• Approach projects in a linear fashion. Projects have a beginning and end, and the project plan outlines all of the steps needed to complete the project on time and within budget. Traditional teams tend to focus on the project's schedule and, therefore, base project success on completing the project on time and within budget.

• Provide run-of-the-mill solutions. Since the team focuses on the challenge as it was handed to them (i.e., the way the challenge was originally framed), they never really understand the challenge and subsequently provide a solution that has minimal impact on the organization. In other words, the team may focus on a symptom and, therefore, never focus on the real problem or opportunity since the solutions remain within the original frame or how the challenge was originally presented to them.

In contrast, Redding describes a radical team as a team that is able to get to the root or fundamental issue or challenge. In general, radical teams do not accept the original performance challenge at its face value. The core objective of a radical team is to question and challenge the original framing of the problem or challenge at hand.

The way the problem or challenge is defined may very well be the problem. Too often a team is handed a performance challenge that is framed by a senior manager. For example, the team may be told by a senior manager that the company is losing money and, therefore, the team should focus on cutting costs. If the team accepts this framing of the challenge, they will develop a solution aimed at saving money. If, however, a team challenges this original frame, they may find out that the real reason why the organization is losing money is because customers are leaving due to poor service. Unless the project team understands the real problem in this case, its solution to cut costs will have little impact on the organization and the organization will continue to lose money.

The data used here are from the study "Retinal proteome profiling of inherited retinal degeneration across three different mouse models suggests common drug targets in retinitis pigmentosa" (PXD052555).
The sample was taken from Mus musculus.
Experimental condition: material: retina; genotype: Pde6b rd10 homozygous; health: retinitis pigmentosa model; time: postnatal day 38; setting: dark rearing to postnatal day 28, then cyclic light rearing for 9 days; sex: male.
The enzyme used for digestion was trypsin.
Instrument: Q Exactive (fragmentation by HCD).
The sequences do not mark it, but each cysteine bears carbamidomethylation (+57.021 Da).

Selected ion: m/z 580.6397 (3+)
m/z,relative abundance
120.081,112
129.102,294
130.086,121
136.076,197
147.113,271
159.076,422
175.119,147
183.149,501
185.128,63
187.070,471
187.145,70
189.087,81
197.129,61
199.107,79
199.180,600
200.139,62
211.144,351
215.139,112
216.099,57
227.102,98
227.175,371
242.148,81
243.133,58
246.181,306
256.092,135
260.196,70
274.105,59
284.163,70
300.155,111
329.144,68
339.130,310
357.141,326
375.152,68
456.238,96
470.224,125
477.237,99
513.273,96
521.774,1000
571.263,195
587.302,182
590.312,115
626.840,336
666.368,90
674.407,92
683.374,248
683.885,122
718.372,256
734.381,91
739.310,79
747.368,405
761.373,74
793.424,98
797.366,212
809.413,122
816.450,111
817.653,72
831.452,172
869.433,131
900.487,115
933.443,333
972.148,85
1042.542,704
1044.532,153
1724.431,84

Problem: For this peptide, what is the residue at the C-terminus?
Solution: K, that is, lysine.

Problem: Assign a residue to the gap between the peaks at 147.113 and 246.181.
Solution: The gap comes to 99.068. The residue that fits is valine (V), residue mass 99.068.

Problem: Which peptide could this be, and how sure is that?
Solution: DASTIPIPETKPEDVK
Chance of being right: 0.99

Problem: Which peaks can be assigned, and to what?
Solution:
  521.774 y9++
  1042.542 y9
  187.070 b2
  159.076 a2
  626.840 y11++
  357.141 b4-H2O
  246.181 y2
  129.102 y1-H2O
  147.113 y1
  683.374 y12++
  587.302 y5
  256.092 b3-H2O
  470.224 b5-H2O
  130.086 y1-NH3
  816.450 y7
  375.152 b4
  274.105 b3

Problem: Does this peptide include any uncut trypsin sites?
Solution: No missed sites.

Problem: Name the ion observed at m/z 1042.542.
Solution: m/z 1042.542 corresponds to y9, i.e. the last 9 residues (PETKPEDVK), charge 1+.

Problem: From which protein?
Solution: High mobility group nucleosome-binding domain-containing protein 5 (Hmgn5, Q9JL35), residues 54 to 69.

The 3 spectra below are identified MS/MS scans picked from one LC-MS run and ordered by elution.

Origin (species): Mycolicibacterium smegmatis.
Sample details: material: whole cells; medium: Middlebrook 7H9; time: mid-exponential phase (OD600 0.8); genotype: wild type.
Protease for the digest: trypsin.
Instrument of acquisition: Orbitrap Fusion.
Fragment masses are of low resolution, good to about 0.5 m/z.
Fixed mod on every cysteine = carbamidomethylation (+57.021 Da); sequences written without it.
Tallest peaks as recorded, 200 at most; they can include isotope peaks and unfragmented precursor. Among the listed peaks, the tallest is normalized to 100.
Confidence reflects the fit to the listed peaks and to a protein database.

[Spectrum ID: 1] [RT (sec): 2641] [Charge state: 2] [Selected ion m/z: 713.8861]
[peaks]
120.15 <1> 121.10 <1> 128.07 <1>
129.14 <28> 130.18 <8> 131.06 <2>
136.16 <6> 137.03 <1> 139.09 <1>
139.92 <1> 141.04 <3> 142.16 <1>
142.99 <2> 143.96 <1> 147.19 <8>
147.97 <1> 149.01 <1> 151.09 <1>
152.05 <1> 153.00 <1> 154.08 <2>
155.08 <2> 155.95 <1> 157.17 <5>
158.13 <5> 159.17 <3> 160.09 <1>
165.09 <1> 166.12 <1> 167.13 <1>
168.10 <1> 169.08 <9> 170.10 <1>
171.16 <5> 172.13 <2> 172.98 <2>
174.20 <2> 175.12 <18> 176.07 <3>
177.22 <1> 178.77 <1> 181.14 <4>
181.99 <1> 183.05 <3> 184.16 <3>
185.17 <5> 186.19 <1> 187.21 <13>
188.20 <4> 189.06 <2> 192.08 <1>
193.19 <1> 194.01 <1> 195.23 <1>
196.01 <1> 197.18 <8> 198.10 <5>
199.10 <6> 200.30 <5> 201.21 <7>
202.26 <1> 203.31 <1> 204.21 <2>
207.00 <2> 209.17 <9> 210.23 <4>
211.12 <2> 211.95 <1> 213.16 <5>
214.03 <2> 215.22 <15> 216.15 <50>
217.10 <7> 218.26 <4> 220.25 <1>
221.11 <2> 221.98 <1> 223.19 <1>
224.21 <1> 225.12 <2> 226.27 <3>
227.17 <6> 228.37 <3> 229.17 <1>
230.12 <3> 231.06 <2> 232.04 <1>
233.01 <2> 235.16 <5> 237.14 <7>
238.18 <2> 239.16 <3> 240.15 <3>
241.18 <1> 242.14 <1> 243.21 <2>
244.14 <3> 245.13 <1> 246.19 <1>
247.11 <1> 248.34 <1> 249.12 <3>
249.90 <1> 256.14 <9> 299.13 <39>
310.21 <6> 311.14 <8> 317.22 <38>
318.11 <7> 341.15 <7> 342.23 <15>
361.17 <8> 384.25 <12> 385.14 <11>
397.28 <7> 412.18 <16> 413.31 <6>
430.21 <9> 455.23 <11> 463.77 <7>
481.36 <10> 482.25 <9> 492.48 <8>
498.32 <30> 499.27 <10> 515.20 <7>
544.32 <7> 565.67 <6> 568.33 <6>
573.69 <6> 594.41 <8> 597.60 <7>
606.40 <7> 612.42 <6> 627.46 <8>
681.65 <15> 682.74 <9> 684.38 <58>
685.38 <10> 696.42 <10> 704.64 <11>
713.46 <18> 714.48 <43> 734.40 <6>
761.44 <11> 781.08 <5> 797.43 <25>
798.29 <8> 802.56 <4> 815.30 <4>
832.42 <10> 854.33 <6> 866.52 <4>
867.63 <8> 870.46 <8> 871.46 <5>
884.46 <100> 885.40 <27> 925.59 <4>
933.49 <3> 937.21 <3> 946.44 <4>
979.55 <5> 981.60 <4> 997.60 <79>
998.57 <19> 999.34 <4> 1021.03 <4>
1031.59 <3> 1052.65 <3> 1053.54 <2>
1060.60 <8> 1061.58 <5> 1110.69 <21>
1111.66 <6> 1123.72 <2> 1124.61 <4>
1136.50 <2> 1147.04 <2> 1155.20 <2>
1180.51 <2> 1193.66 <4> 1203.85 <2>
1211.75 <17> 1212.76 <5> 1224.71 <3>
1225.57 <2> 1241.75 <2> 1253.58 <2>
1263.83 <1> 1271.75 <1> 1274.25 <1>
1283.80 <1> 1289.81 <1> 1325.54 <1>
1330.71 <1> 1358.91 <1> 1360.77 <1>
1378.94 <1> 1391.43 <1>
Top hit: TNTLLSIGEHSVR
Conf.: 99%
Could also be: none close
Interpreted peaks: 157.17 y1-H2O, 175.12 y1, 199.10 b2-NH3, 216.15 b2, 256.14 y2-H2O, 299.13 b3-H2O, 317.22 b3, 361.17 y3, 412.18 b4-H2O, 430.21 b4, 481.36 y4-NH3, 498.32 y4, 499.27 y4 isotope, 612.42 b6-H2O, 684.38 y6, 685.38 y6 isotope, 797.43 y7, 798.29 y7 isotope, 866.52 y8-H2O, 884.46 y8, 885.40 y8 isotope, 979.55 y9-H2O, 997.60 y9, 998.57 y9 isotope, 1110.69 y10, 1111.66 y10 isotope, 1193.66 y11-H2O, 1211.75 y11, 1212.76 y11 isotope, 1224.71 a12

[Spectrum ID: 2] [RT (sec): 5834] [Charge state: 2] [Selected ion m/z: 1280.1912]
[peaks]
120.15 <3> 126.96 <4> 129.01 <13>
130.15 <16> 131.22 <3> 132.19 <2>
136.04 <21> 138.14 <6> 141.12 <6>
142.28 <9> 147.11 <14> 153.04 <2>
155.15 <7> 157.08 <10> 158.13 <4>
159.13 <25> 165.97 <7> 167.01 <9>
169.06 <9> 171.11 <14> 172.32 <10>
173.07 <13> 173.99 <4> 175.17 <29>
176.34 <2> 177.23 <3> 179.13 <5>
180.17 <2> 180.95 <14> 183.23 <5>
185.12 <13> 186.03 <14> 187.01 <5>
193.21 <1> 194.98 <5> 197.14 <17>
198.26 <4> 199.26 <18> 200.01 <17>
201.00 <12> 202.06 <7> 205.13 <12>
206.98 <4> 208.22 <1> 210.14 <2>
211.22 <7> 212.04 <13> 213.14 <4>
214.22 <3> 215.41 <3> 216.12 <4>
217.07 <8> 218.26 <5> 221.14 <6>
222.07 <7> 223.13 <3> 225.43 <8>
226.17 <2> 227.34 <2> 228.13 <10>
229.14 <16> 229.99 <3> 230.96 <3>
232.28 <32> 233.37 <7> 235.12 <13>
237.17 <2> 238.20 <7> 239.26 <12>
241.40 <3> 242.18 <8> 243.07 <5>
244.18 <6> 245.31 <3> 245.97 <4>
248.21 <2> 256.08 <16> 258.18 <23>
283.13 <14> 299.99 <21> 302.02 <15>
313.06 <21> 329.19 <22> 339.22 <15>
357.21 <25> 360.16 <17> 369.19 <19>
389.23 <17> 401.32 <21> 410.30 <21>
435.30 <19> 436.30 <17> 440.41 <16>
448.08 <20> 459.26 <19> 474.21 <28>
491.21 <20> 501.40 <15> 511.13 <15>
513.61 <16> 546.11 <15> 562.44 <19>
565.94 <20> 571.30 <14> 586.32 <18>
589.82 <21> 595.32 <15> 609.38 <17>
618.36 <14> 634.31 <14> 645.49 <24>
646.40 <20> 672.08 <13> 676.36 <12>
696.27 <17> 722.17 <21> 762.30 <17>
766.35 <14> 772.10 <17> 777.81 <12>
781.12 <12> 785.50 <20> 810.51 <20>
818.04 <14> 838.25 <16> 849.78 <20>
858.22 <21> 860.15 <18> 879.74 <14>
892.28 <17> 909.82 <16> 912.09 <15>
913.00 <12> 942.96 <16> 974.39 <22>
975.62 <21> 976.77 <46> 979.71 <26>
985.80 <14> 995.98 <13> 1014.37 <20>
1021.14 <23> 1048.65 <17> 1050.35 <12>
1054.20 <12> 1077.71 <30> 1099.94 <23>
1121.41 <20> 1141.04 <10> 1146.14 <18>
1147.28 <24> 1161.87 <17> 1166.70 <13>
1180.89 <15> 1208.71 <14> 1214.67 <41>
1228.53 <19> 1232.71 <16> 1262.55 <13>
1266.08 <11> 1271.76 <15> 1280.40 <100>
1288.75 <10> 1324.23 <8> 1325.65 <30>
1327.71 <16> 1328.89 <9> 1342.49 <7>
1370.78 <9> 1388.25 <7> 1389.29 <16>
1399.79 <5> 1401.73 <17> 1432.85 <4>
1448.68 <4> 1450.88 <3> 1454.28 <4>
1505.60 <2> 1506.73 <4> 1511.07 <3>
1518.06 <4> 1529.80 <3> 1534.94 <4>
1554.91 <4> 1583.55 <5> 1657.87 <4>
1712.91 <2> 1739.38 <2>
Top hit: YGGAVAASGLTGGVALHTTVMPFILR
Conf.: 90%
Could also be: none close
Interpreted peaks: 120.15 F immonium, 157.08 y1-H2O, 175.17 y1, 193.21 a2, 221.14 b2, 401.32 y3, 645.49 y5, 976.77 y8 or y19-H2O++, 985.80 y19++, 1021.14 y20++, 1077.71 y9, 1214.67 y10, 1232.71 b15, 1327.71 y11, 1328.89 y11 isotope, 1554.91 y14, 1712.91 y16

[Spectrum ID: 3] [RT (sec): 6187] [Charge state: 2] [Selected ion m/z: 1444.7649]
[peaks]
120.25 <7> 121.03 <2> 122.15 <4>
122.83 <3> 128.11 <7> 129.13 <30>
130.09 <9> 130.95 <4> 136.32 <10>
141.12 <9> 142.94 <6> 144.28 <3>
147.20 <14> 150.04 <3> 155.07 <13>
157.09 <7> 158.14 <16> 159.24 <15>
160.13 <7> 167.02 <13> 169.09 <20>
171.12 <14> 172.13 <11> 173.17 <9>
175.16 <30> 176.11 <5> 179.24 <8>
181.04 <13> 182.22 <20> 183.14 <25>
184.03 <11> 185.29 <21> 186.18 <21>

Learning Cycles and Lessons Learned

Learning cycle theory was originally proposed by John Dewey in 1938 and used to describe how people learn (Kolb 1984). More recently, the concept of learning cycles has been applied to project teams and knowledge management. More specifically, learning cycles provide a way to resolve ambiguous situations through the repeated pattern of thinking through a problem (Dewey 1938). Figure 4.6 illustrates a team learning cycle.

Redding (2000) suggests that a team learning cycle has four phases:

1. Understand and frame the problem—It is important that a project team not accept the issues and challenges presented to them at face value. Assumptions must be surfaced and tested because a the problem or issue as it is originally framed may ■ not be the real problem after all. Thus, the project " team must get to the root of the problem. At the beginning of a project, the team member's understanding may be quite general, or they may feel that they really do not understand the challenge assigned to them. Unfortunately, few people are willing to admit that they do not have all the answers or that their understanding of the team's challenge is

Figure 4.6 A Learning Cycle